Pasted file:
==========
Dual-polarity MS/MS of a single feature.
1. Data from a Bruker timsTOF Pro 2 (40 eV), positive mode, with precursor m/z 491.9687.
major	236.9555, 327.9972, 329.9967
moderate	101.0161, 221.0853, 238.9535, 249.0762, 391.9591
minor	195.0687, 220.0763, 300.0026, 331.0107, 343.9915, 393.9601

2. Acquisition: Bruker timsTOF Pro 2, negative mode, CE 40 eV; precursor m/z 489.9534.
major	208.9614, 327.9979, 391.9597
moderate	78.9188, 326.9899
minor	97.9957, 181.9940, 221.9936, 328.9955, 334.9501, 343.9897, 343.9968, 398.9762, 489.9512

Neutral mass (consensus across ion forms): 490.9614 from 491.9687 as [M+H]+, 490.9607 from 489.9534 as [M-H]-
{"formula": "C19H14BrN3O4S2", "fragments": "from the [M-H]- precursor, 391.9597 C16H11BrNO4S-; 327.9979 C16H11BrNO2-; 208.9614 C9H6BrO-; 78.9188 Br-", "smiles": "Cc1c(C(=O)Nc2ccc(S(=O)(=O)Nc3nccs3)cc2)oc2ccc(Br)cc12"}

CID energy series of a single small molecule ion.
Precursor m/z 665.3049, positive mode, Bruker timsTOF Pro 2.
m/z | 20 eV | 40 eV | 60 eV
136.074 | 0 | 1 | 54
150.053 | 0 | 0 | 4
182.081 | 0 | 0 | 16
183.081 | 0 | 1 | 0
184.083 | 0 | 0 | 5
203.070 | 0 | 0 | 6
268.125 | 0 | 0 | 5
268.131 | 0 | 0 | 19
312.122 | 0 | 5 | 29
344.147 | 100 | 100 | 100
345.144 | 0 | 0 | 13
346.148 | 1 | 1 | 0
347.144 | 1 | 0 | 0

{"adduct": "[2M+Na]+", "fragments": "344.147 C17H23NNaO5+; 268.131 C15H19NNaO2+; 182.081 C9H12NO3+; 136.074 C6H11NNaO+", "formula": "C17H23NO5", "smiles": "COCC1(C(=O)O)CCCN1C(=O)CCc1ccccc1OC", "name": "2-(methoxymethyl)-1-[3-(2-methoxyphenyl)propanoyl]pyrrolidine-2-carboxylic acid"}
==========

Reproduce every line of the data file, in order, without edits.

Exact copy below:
Dual-polarity MS/MS of a single feature.
1. Data from a Bruker timsTOF Pro 2 (40 eV), positive mode, with precursor m/z 491.9687.
major	236.9555, 327.9972, 329.9967
moderate	101.0161, 221.0853, 238.9535, 249.0762, 391.9591
minor	195.0687, 220.0763, 300.0026, 331.0107, 343.9915, 393.9601

2. Acquisition: Bruker timsTOF Pro 2, negative mode, CE 40 eV; precursor m/z 489.9534.
major	208.9614, 327.9979, 391.9597
moderate	78.9188, 326.9899
minor	97.9957, 181.9940, 221.9936, 328.9955, 334.9501, 343.9897, 343.9968, 398.9762, 489.9512

Neutral mass (consensus across ion forms): 490.9614 from 491.9687 as [M+H]+, 490.9607 from 489.9534 as [M-H]-
{"formula": "C19H14BrN3O4S2", "fragments": "from the [M-H]- precursor, 391.9597 C16H11BrNO4S-; 327.9979 C16H11BrNO2-; 208.9614 C9H6BrO-; 78.9188 Br-", "smiles": "Cc1c(C(=O)Nc2ccc(S(=O)(=O)Nc3nccs3)cc2)oc2ccc(Br)cc12"}

CID energy series of a single small molecule ion.
Precursor m/z 665.3049, positive mode, Bruker timsTOF Pro 2.
m/z | 20 eV | 40 eV | 60 eV
136.074 | 0 | 1 | 54
150.053 | 0 | 0 | 4
182.081 | 0 | 0 | 16
183.081 | 0 | 1 | 0
184.083 | 0 | 0 | 5
203.070 | 0 | 0 | 6
268.125 | 0 | 0 | 5
268.131 | 0 | 0 | 19
312.122 | 0 | 5 | 29
344.147 | 100 | 100 | 100
345.144 | 0 | 0 | 13
346.148 | 1 | 1 | 0
347.144 | 1 | 0 | 0

{"adduct": "[2M+Na]+", "fragments": "344.147 C17H23NNaO5+; 268.131 C15H19NNaO2+; 182.081 C9H12NO3+; 136.074 C6H11NNaO+", "formula": "C17H23NO5", "smiles": "COCC1(C(=O)O)CCCN1C(=O)CCc1ccccc1OC", "name": "2-(methoxymethyl)-1-[3-(2-methoxyphenyl)propanoyl]pyrrolidine-2-carboxylic acid"}